“Because he is zealous to rescue you from you, God’s care can be violent. He rips you from what is dangerous to give you what is better” (Paul David Tripp).
I was challenged recently by a devotional in Paul David Tripp’s book, New Morning Mercies. He suggests that maybe there are times in our lives when we cry out for God’s grace and mercy when we are already receiving it. He gives the illustration of the children of Israel. Look at what the Bible says about them in Judges 2:11-15, 18-19.
“And the People of Israel did what was evil in the sight of the LORD and served the Baals. And they abandoned the LORD, the God of their fathers, who had brought them out of the land of Egypt. They went after other gods, from among the gods of the peoples who were around them, and bowed down to them. And they provoked the LORD to anger. They abandoned the LORD and served the Baals and the Ashtaroth.
So the anger of the LORD was kindled against Israel, and he gave them over to plunderers, who plundered them. And he sold them into the hand of their surrounding enemies, so that they could no longer withstand their enemies. Whenever they marched out, the hand of the LORD was against them for harm, as the LORD had warned, and as the LORD had sworn to them. And they were in terrible distress…
Whenever the LORD raised up judges for them, the LORD was with the judge, and he saved them from the hand of their enemies all the days of the judge. For the LORD was moved to pity by their groaning because of those who afflicted and oppressed them. But whenever the judge died, they turned back and were more corrupt than their father, going after other gods, serving them and bowing down to them. They did not drop any of their practices or their stubborn ways.”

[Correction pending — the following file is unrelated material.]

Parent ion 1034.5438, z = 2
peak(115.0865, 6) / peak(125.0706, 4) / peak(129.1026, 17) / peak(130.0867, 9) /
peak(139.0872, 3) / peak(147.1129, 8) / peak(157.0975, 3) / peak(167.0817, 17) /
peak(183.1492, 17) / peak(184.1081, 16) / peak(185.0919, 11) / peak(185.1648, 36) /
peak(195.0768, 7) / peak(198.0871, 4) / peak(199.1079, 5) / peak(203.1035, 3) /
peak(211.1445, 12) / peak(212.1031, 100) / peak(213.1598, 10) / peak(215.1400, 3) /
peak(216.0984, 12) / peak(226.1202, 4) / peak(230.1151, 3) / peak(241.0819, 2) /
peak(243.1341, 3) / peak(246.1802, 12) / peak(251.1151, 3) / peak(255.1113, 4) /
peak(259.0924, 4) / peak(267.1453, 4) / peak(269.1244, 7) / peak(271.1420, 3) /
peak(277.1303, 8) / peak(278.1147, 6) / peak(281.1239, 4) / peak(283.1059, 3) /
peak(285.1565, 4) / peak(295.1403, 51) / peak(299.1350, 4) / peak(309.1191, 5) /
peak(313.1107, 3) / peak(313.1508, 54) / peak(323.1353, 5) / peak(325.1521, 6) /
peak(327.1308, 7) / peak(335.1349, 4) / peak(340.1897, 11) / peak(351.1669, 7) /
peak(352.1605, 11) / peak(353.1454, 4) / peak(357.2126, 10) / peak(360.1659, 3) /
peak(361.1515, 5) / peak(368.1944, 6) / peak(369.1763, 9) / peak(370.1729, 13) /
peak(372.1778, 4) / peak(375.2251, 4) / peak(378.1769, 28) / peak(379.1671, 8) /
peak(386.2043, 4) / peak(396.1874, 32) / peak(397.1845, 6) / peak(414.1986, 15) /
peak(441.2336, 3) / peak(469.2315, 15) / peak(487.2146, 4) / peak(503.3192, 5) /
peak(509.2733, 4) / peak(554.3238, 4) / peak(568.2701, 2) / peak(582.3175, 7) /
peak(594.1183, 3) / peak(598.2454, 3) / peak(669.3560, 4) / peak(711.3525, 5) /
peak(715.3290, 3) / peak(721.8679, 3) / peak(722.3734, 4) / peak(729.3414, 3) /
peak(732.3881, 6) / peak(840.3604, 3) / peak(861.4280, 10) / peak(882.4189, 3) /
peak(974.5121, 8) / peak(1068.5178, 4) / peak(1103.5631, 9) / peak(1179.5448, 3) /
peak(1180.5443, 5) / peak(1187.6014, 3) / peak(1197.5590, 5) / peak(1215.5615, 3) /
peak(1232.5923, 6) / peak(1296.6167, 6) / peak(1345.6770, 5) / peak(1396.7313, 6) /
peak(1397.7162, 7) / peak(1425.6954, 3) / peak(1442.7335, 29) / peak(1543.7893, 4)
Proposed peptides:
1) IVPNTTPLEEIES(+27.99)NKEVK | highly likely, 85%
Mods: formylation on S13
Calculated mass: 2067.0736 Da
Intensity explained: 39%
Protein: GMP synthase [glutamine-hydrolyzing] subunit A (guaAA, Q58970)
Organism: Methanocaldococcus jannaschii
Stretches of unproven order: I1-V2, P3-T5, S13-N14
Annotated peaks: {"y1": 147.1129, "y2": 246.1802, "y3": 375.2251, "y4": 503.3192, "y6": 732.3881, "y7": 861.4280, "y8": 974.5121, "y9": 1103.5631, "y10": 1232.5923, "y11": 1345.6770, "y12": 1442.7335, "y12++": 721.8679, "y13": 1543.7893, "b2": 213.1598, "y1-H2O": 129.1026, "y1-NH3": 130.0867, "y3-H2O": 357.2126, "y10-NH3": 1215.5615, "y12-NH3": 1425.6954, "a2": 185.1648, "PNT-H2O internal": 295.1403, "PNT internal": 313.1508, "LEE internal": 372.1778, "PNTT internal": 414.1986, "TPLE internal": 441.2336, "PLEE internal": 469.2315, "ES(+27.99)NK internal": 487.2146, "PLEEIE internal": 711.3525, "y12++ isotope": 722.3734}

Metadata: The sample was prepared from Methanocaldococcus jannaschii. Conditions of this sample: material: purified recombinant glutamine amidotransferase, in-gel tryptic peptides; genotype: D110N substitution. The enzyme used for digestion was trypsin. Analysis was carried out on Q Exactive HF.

So with the quote in mind that I started with, here is a question: In which part of this passage did God extend his grace to the Israelites? Was it when he gave them over to oppression or when he delivered them from it? If we were in that situation, we would say when he delivered us from the affliction, right? But here we have the whole story and can see what God was doing. In a sense, he was saving them from destroying themselves when he gave them over to oppression, right? So, is it possible that he was displaying his grace to them by turning his hand AGAINST them?
I don’t think I ever thought before that the hard times in our lives might be a result of his grace. Can it be that because of God’s grace, he gives us trials and difficult times to make us return to him? Like the Israelites, I believe all of us are prone to fall into idolatry of different kinds. I think that we are capable of coming to a lukewarmness in our lives that takes away our dependency on God and allows us to think that we have life figured out.
But God, in His rich and wonderful grace, pours out His grace on us in those times and allows trials into our lives, some that are very painful. If you are like me, I tend to fight those times. They hurt! And I cry out for God’s grace and to be delivered from what I am going through without thinking that maybe this, THIS is God’s grace.
So let us take a lesson from this. When hard trials come, let us accept them and cry out for God to teach us what he wants us to learn rather than asking to be delivered from the trial that we are under. Yes, I believe it is ok to ask for deliverance but I also think we would do well to consider that maybe this trial in our life is sent from God to save us from something worse, our own self.
Can we trust God enough to believe that He is in full control of our lives? Can we trust that He knows what is best for us? Can we rest in His promise that He will never leave us to struggle alone? Can we trust Him, even when it feels like He is against us? God loves us with a love that is perfect, that will never fail us. He longs to see us refined and conformed to His image. So let us trust Him fully, accepting that at times His grace may come in a way that seems painful.